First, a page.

Everything about the story is both fomulaic and overdone.  We need an origin story (or rather an Origin! Story!) so the first forty-five minutes are wasted (and I do mean wasted) on that.  If they'd cut that entirely, and another thirty minutes here and there (even the action sequences drag), then maybe...

No, forget it, there's no saving this wreck.  It doesn't even look pretty, because you can't see anything.  And the score just phones it in.  They may as well have held up a card reading dramatic orchestral piece for climactic fight sequence.

Honestly, Gotham deserves whatever happens to it.  By the looks of the place they've been electing Democrats since 1927; they did this to themselves.

One bat.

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Sunday, December 27


Everything Is Awesome

Back on track with the watching, if not the reviewing yet.

That's a pretty good film there.  Three bricks out of four.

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Friday, December 25


Empire Strikes Back Pre-Review

Watched Star Wars for the fourth time today, and Empire for the first.

It's a bit of a strange experience, since I've read the books and seen bits here and there and in general been steeped in Star Wars culture for more than three decades, and I'd seen the first film at least three times before, but hadn't ever sat down to watch the later ones.  So I knew the characters and the actors and the story and the music and the cinematography and...


I'm watching the latest Digital Edition, which has most of the infamous changes, but not the most infamous changes.  The only one that really didn't work for me was the deleted scene from the original, where Jabba confronts Han before they leave Tattooine.  Because they used the original footage and stuck in a huge CGI Jabba, the composition is all wrong.

The Han vs. Greedo shootout in this version is something I'm basically fine with.  They fire more-or-less simultaneously, but Han is already dodging when Greedo shoots.  Which is more in line with Han's character as established later on...  But which gives him less character development.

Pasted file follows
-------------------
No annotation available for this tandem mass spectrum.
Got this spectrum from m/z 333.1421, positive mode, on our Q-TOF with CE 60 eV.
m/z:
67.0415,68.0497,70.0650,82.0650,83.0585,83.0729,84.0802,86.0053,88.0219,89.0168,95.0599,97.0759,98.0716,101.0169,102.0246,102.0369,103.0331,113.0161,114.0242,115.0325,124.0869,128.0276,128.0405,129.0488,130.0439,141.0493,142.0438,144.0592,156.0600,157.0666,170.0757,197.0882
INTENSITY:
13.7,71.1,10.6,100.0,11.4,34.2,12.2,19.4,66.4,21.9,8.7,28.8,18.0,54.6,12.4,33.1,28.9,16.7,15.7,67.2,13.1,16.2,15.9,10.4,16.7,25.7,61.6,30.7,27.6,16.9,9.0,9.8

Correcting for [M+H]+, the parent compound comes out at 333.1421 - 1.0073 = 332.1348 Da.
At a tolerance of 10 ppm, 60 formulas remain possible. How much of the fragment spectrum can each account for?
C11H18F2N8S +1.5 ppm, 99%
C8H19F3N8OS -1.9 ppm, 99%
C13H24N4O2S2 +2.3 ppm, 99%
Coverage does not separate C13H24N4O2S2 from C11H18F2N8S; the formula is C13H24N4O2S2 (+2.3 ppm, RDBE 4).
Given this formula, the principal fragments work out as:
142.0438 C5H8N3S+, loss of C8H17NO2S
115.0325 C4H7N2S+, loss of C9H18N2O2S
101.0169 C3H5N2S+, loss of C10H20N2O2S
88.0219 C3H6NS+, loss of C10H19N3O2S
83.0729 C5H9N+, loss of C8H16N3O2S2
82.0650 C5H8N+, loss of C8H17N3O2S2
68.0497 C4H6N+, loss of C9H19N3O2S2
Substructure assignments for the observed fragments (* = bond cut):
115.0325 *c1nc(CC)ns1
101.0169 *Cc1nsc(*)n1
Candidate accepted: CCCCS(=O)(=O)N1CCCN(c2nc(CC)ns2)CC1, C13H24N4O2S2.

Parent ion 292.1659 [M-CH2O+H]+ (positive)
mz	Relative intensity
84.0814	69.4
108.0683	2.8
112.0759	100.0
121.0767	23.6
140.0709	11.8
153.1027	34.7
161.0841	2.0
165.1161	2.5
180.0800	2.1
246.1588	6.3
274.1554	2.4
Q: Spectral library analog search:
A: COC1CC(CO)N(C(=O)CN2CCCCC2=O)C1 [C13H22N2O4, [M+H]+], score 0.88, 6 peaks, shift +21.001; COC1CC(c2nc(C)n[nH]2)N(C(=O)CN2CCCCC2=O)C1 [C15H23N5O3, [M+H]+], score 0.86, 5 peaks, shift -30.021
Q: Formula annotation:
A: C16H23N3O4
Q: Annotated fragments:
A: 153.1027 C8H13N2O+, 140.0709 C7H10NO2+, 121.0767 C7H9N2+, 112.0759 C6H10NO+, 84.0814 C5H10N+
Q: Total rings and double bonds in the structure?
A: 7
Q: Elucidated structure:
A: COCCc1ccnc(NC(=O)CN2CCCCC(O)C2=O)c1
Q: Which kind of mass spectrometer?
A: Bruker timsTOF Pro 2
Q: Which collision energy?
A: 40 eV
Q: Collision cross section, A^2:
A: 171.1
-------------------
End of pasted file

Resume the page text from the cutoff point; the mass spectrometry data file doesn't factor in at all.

The first film still holds up very well, though the second has noticeably better sets and cinematography.

Of all the things they could have changed, though, the three-dollar sock-puppet space worm was left in.  It looks like it escaped from a Jon Pertwee episode of Doctor Who - probably Carnival of Monsters.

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Wednesday, December 23


The Iron Giant

42 Days of Summer #4

Directed by Brad Bird
Written by Tim McCanlies and Brad Bird from a story by Ted Hughes
Voices of Eli Marienthal, Jennifer Aniston, Harry Connick Jr., Christopher McDonald, and featuring Vin Diesel as a big inarticulate monster
1999, 86 minutes

In a small town in Maine in 1959, people are mysteriously dying of cancer.  Like, all of them.  A young boy points the blame US government nuclear "tests" and sets out to...  No, wait, that's Iron Giant II.


In a small town in Maine in 1958, a young boy gets the Christmas present he always wanted: A genuine Sirius Cybernetics Corporation Mk VII self-assembling killbot.  Things go awry when the usual Sirius Cybernetics QA problems arise and the killbot switches operational modes without password confirmation.

I know some people love this film, but I'm just not feeling it.  It's neither good enough for me to rave about it, nor bad enough to elicit an entertaining rant, nor is it a flawed work whose faults can elicit an interesting discussion.  It's just there.  Perfectly fine.

I do like the fact that when the adults see the giant killbot, they say, oh, right, giant killbot.  It's the late 50s, we have giant killbots now.  I'd like to compare that with the original story, because this film was made in the 90s, but the story was written in 1968, and a typical 50s or 60s film with similar subject matter would feature a great deal more running about and shrieking.

I don't like the laziness of the characterisation of the government official, whose actions would in reality have caused the agonising deaths of everyone in the film.  Happy ending my arse; this film has a MESSAGE, and the message is DUMB.

Oh, maybe I can rant about its flaws after all.

Two and a half autonomous repair systems out of four.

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Tuesday, December 22



42 Days of Summer #3

Directed by Brenda Chapman, Mark Andrews
Written by Steve Purcell, Mark Andrews, Brenda Chapman, Irene Mecchi
Voices of Kelly Macdonald, Emma Thompson, Billy Connolly
2012, 93 minutes

Merida, a young princess of the Nac Mac Feegle, horrified by the Kelda's plans to marry her off to another tribe, conspires with a hag to turn her mother into a newt and her brothers into tadpoles.  This backfires when a fire-breathing salamander arrives and lays waste to the kingdom.  Now only Merida and her trusty poodle, Macguffin, stand between the Feegles and utter bewailment.